Since 2012, most RFID vendors have transitioned to the new standard, and virtually all new RFID installations are based on the 2012 Guidelines. This is important because as libraries move to RFID, they will have more flexibility about RFID-enabled devices they can incorporate into their libraries.  Rather than be limited by one vendor’s product lines, libraries can incorporate RFID-enabled devices from any number of vendors (as long as everyone provides ISO 28560-2 compliant products). 

Another reason the adoption of an RFID standard is important is because it supports innovation from the RFID vendors who can now reach out to new customers to sell products.  The concept of a “library’s RFID vendor” will gradually fade away as RFID tags become ubiquitous and standard (like barcodes are already).

RFID and Materials Handling

Automated materials handling (AMH) is fast becoming the standard way of doing business in libraries.  AMH systems usually involve a self-service check-in system (aka “patron return”) combined with a sorter.  Sometimes AMH systems refer to an interlibrary sorter that is used to sort in-transit items only – with no patron return.

AMH systems do not require RFID but many libraries have transitioned to RFID as part of a larger materials handling upgrade so many libraries think RFID is required.  And while self-check-in systems can be implemented in a barcode environment, there are some benefits that are only possible when RFID is employed.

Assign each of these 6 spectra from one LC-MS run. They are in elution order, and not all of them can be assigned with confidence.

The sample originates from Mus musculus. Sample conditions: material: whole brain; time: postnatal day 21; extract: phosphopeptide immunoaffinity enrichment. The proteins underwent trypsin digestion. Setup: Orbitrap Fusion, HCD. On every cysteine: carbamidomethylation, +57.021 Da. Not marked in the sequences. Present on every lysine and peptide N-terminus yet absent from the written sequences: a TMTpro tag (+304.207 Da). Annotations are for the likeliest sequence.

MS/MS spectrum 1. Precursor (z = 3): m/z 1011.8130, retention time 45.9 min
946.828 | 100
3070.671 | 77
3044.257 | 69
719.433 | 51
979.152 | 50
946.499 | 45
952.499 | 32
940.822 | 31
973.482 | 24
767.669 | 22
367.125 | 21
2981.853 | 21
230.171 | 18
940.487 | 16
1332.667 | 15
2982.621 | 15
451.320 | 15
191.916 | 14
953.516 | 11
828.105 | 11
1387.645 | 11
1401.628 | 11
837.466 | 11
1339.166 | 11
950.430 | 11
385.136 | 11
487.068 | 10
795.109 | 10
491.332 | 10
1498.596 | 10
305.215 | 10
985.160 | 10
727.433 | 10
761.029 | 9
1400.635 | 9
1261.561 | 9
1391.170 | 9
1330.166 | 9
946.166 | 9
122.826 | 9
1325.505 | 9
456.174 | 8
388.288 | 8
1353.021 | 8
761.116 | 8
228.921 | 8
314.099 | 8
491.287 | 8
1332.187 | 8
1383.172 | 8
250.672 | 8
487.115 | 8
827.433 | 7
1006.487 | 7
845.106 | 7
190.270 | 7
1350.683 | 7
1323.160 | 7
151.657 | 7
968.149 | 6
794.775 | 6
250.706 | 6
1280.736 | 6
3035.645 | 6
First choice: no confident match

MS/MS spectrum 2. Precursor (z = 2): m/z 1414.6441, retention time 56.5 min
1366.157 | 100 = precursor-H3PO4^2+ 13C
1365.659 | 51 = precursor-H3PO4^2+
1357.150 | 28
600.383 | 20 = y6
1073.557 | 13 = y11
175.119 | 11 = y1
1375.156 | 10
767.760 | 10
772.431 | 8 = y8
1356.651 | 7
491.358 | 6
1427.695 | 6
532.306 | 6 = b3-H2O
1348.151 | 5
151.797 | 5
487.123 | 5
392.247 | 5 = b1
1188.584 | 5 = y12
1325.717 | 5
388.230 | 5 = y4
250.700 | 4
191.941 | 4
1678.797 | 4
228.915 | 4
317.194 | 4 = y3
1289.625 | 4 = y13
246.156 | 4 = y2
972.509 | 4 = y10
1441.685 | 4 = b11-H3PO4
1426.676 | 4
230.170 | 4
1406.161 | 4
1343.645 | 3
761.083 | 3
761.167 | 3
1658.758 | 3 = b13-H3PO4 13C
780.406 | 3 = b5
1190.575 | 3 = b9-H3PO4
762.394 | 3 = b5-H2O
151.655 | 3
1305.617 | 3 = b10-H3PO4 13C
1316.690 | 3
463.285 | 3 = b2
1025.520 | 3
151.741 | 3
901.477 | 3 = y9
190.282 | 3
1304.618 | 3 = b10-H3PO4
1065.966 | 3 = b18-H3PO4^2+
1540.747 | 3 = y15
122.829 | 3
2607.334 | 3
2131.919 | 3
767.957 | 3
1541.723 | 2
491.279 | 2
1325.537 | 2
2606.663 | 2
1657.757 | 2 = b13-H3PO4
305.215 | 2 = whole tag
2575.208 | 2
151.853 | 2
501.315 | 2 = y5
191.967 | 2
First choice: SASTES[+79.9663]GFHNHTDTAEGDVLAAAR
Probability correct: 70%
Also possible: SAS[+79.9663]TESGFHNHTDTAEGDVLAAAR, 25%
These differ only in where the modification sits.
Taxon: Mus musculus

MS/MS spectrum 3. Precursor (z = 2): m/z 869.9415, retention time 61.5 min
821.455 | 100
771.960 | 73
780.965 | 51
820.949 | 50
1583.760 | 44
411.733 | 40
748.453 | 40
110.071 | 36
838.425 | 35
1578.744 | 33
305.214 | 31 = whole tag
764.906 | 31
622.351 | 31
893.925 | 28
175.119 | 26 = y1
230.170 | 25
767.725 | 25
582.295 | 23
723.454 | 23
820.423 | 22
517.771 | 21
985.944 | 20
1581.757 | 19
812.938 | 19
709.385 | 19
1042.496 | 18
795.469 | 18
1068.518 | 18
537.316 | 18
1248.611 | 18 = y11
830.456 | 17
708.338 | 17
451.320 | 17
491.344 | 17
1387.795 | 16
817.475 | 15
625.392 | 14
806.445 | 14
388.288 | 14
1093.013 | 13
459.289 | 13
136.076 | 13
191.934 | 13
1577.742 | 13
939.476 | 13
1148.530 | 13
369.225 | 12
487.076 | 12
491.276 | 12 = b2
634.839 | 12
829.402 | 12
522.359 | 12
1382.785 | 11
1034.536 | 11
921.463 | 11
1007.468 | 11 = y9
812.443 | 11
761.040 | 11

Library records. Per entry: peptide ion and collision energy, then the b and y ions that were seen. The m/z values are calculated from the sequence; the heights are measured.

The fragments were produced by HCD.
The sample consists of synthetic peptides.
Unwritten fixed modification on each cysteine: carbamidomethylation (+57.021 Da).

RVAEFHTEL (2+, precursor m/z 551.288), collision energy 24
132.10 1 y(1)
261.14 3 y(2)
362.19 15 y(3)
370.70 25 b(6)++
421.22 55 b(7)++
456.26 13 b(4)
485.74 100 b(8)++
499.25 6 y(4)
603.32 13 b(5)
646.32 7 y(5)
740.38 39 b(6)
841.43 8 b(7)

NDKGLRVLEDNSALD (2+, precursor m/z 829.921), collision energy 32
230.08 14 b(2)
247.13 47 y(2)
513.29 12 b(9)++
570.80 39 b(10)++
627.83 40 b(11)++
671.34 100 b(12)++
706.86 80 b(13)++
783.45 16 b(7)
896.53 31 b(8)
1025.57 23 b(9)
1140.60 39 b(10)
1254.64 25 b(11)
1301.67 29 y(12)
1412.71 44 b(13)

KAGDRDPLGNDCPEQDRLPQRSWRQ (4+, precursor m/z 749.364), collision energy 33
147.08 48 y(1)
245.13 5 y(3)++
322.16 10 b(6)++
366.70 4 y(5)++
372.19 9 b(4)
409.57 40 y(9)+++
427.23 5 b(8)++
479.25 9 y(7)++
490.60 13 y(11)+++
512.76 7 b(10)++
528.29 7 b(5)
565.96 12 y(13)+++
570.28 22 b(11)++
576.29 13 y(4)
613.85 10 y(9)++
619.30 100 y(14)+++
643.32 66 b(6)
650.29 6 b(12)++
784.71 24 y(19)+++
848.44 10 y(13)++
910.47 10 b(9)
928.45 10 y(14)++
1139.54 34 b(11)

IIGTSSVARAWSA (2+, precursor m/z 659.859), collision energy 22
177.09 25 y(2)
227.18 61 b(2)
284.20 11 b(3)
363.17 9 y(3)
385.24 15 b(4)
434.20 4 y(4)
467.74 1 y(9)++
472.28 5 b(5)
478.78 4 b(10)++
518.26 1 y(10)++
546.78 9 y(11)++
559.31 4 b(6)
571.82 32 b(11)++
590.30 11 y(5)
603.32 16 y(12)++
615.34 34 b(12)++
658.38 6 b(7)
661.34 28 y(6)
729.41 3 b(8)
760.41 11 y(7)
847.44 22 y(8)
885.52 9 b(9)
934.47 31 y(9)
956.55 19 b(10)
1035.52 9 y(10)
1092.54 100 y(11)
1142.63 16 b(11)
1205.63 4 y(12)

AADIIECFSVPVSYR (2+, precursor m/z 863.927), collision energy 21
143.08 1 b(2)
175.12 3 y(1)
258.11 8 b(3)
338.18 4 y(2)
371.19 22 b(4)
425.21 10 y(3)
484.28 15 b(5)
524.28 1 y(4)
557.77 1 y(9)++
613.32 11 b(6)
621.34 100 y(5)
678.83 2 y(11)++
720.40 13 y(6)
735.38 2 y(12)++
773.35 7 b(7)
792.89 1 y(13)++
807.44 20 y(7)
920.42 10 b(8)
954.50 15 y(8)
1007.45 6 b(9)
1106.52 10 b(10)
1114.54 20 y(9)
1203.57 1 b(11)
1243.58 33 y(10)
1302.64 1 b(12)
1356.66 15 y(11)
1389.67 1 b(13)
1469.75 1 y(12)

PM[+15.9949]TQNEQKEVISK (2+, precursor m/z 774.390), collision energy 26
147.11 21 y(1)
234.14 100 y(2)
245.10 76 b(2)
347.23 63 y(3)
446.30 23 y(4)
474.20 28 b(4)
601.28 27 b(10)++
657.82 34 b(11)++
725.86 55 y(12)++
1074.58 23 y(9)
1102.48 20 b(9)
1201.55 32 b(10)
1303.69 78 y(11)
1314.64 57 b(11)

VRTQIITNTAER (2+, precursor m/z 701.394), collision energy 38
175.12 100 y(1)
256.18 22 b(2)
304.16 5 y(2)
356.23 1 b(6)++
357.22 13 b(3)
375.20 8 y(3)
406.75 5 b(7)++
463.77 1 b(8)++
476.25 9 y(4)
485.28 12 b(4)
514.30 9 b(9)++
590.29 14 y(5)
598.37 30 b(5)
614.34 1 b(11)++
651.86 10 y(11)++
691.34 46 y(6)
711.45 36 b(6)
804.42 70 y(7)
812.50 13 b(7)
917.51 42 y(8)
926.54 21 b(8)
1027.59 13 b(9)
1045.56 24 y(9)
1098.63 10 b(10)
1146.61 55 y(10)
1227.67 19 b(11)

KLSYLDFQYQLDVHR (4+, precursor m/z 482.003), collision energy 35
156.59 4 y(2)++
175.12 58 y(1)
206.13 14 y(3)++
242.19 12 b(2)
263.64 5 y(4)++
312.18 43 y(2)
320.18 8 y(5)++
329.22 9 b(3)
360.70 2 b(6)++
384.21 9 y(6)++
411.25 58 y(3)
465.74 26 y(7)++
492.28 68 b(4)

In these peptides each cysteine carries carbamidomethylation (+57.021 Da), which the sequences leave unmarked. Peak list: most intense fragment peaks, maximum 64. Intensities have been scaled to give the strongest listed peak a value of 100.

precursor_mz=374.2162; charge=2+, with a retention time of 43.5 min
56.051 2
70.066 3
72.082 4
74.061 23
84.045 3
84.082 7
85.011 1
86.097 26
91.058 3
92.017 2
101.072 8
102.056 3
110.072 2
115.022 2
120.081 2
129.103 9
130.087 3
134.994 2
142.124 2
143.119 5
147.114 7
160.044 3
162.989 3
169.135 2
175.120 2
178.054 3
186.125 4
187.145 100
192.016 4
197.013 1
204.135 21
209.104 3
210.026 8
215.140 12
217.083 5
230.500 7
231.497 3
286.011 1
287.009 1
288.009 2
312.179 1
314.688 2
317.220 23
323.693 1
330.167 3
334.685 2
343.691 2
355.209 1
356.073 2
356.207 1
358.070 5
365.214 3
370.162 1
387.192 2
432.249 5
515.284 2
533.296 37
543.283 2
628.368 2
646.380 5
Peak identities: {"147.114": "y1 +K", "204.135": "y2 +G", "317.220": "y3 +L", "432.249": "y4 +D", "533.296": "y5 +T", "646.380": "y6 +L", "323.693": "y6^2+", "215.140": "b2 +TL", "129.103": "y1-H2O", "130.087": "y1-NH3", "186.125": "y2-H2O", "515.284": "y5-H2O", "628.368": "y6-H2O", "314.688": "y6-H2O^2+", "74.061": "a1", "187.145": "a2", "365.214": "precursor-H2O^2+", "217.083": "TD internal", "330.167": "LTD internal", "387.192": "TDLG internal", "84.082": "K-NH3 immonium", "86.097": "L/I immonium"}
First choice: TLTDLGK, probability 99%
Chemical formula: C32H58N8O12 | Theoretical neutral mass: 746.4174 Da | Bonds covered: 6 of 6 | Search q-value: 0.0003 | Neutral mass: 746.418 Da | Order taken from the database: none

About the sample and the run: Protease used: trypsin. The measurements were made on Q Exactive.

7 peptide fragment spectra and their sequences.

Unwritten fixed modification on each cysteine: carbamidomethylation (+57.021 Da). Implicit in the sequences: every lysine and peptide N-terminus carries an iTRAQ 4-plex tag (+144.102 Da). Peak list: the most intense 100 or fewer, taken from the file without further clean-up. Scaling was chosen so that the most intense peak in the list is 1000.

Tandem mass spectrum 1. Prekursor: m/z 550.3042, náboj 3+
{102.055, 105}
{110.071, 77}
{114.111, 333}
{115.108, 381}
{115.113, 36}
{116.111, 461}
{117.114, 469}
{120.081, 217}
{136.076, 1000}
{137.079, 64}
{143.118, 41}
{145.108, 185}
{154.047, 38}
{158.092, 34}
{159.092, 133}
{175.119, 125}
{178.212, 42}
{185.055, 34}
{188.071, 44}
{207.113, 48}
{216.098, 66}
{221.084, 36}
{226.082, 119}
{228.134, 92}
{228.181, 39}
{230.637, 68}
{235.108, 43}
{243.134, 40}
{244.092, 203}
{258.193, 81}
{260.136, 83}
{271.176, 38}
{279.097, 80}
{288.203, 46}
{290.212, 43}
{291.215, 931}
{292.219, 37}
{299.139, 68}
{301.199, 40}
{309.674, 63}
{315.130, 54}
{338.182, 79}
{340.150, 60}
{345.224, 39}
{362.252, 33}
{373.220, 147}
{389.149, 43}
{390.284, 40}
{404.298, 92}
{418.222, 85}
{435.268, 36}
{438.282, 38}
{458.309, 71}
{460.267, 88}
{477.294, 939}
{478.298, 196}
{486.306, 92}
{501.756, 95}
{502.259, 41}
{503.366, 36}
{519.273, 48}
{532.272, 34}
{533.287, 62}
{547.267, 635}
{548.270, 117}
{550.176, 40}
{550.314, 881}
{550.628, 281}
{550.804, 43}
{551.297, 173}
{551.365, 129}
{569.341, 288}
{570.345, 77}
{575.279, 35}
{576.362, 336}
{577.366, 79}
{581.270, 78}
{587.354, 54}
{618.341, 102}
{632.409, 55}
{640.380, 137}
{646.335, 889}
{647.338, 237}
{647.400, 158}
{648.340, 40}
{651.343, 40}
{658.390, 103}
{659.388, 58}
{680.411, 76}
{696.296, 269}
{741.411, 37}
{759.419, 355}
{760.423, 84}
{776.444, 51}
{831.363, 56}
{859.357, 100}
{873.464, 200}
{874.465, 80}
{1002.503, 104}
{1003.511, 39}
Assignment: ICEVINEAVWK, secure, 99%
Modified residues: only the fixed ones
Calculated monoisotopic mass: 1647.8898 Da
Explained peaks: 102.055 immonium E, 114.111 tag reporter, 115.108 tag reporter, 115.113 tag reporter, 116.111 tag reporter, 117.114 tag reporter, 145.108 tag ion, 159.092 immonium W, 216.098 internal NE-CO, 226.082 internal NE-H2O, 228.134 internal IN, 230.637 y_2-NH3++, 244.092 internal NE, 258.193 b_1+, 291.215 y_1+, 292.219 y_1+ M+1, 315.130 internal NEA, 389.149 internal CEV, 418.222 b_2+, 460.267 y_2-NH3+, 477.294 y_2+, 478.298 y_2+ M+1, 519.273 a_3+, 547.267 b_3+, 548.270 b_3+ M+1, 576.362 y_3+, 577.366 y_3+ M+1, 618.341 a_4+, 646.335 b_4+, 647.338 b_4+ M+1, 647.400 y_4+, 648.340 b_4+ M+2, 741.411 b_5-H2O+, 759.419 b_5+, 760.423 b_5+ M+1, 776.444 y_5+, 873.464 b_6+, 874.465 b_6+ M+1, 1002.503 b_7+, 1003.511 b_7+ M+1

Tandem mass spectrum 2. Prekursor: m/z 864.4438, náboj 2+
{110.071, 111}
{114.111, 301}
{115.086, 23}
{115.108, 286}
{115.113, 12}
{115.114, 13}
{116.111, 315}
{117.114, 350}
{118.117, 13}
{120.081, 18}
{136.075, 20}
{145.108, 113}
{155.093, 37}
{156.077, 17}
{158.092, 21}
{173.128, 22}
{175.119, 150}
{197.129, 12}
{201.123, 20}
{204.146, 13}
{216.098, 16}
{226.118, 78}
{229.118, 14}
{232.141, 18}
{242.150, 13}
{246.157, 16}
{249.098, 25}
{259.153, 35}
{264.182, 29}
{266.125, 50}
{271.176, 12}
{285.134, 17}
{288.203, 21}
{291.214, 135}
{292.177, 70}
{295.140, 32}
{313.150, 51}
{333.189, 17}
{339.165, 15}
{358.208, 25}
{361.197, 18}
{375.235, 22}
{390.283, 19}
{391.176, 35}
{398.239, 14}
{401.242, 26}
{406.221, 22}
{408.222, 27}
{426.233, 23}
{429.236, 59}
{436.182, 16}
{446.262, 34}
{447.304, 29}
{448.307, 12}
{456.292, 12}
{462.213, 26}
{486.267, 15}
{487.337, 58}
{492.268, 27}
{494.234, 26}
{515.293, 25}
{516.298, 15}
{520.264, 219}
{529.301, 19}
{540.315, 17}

Like self-check-out systems, self-check-in is easier with RFID.  Patrons returning material can place items into the returns without having to orient them with the barcode any particular way.  RFID tags can be read through the book so items can simply be placed in the return or on the conveyor belt to start the return process.

The biggest benefit to using RFID with AMH systems has to do with handling media, especially single disc media sets like movies on DVD.  Without RFID and AMH, staff have to open every DVD case, inspect the media to ensure the right disc is inside and then check it in.  With RFID and AMH, the technology is used to verify that the right disc is inside the case.  In most libraries, this saves a lot of staff time because it saves thousands of instances of opening and closing cases and scanning items. The opening and closing of cases, in particular, is also very costly in terms of ergonomics.  Eliminating this one task will inevitably result in a noticeable reduction in the number of repetitive stress injuries throughout a library system.